Stanley Biggs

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Liam Jefferies meets the doyenne of Stanley Biggs, a menswear company with one foot set firmly in history.

For some, there is no beating vintage. A vintage duffel coat found in the back of a surplus store will invoke a greater sense of worth than a similar model churned out by the thousands in some overseas sweatshop and destined for the high street sales rail. It is rare, however, to find brands which embody the same notions of design, craftsmanship and longevity of the apparel of yesteryear. 

One such brand is Stanley Biggs. Located in the Midlands, Biggs is a heritage clothiers unashamedly inspired by the past. Taking inspiration from early 20th Century designs, and with an ethos evoked by a tale of true gallantry from the history books, Stanley Biggs is no mere nom de plume adopted to instill a sense of archaic gravitas, but an actual person from whom the brand name is derived. 

Born in London in 1919, Stanley Douglas Biggs joined up to serve at the beginning of the Second World War, as a medical orderly in the 181st Airlanding Field Ambulance Unit of the Royal Army Medical Corps. His unit would go on to take part in the Battle of Arnhem during the ill-fated Operation Market Garden in September 1944.

Private Stanley Biggs (left)

Even being captured by the Boche did not dampen Biggs’ spirit and wit. His comrade Tom Bannister, quoted in Niall Cherry’s book Red Berets and Red Crosses, recalled: “The SS marched all the orderlies outside and lined us up with hands on heads near the garage we were using as a mortuary. It looked as though that was it. I was standing next to a chap named Stan Biggs, and he looked across to me, grinned and said ‘Well, there is one thing, Tom, they won’t have far to carry us’.”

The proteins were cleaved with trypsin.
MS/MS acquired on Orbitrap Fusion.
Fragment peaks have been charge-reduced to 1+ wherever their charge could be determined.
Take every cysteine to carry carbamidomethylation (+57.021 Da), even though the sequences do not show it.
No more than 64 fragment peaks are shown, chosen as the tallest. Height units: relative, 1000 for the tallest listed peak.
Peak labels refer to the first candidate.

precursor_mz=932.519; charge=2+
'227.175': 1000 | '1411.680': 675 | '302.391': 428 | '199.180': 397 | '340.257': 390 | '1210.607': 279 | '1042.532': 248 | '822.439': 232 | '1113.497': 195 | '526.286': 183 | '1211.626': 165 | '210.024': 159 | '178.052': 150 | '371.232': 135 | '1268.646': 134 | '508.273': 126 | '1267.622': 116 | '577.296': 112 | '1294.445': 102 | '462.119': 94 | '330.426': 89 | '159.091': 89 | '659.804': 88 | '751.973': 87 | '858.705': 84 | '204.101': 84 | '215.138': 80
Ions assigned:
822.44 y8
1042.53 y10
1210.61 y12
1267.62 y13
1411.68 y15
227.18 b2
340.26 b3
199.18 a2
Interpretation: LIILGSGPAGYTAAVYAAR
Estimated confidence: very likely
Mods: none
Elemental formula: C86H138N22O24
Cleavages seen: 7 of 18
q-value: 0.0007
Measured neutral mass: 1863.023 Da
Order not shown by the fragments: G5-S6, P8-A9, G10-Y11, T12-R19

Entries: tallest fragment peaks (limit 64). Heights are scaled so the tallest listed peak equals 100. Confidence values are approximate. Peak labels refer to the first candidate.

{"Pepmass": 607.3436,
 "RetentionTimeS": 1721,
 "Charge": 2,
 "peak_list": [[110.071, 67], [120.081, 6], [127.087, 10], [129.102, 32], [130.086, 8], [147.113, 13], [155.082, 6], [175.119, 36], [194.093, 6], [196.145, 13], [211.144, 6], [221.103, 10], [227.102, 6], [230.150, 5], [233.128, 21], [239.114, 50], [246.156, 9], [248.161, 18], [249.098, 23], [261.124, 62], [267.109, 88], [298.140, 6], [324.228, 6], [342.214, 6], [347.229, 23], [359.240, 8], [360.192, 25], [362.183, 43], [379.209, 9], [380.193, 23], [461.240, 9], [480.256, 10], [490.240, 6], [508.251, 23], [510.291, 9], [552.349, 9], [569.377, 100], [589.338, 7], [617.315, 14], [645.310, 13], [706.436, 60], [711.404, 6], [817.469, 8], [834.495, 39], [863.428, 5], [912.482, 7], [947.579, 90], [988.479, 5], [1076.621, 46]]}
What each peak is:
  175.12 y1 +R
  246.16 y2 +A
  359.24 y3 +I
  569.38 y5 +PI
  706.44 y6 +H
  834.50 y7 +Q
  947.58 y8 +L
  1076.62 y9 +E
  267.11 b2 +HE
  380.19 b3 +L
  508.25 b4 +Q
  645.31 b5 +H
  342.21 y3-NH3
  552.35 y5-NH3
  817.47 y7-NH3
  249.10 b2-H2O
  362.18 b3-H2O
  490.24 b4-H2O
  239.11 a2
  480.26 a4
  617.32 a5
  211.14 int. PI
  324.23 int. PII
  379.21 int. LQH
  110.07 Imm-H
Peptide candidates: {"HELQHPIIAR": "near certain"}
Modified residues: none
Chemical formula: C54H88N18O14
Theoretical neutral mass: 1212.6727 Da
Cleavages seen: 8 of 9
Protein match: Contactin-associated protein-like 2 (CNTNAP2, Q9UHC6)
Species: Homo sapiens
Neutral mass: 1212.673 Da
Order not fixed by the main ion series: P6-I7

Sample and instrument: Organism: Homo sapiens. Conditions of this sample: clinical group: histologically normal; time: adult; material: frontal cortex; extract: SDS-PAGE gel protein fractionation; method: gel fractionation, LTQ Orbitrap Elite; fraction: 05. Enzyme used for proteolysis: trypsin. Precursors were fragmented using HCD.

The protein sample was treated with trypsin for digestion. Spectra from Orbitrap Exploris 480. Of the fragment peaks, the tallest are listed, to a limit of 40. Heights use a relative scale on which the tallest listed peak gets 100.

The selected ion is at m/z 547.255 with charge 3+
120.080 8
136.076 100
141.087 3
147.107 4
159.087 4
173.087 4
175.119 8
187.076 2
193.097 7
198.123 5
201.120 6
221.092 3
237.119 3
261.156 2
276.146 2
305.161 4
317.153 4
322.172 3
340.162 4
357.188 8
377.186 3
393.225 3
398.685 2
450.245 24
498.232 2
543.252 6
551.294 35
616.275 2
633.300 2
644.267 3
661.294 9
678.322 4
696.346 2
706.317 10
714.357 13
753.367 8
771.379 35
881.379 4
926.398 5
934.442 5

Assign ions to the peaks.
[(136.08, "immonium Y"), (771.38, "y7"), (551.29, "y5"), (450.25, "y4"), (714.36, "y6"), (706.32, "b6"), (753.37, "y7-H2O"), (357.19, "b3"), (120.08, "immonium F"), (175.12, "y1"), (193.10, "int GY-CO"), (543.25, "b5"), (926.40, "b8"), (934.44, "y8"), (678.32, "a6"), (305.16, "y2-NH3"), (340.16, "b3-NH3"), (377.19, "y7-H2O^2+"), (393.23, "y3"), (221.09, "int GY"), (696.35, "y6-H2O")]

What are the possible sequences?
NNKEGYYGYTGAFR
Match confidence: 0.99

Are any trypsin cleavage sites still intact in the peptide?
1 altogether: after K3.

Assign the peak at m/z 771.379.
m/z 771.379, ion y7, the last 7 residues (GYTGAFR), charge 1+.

It was on 25th September 1944, less than a year until the end of the war, that Private Biggs lost his life, when a stray shell hit another hotel he and other injured soldiers were holed up in during a barrage of the Oosterbeek Perimeter.

Stanley Biggs is buried in Arnhem Oosterbeek Airborne Cemetery in the Netherlands, and it was here that Sophie Bainbridge looked up her great grandmother’s name, Biggs, and has since pieced together the story of her heroic ancestor, after which her brand is named. During Christmas 2018 the brand was devised over a roaring fire and, since then, Sophie has helmed the creation of everything from the branding and logo to the designs of the clothing itself. 

The Eliot Sweater

“I have had a passion,” Sophie told The Chap, “for collecting vintage artefacts since I was 15 years old, so it was inevitable that anything I did would have an organic leaning toward heritage products and bygone eras. I have another business called Old Time Design Company that I run with my husband, which focuses on accurately reproducing items and clothing from the 1940s era. When we wanted to look at style influences of previous eras, it made sense to start another brand that allowed us to do this with the originality we wanted to achieve. In April 2019, Stanley Biggs was founded.”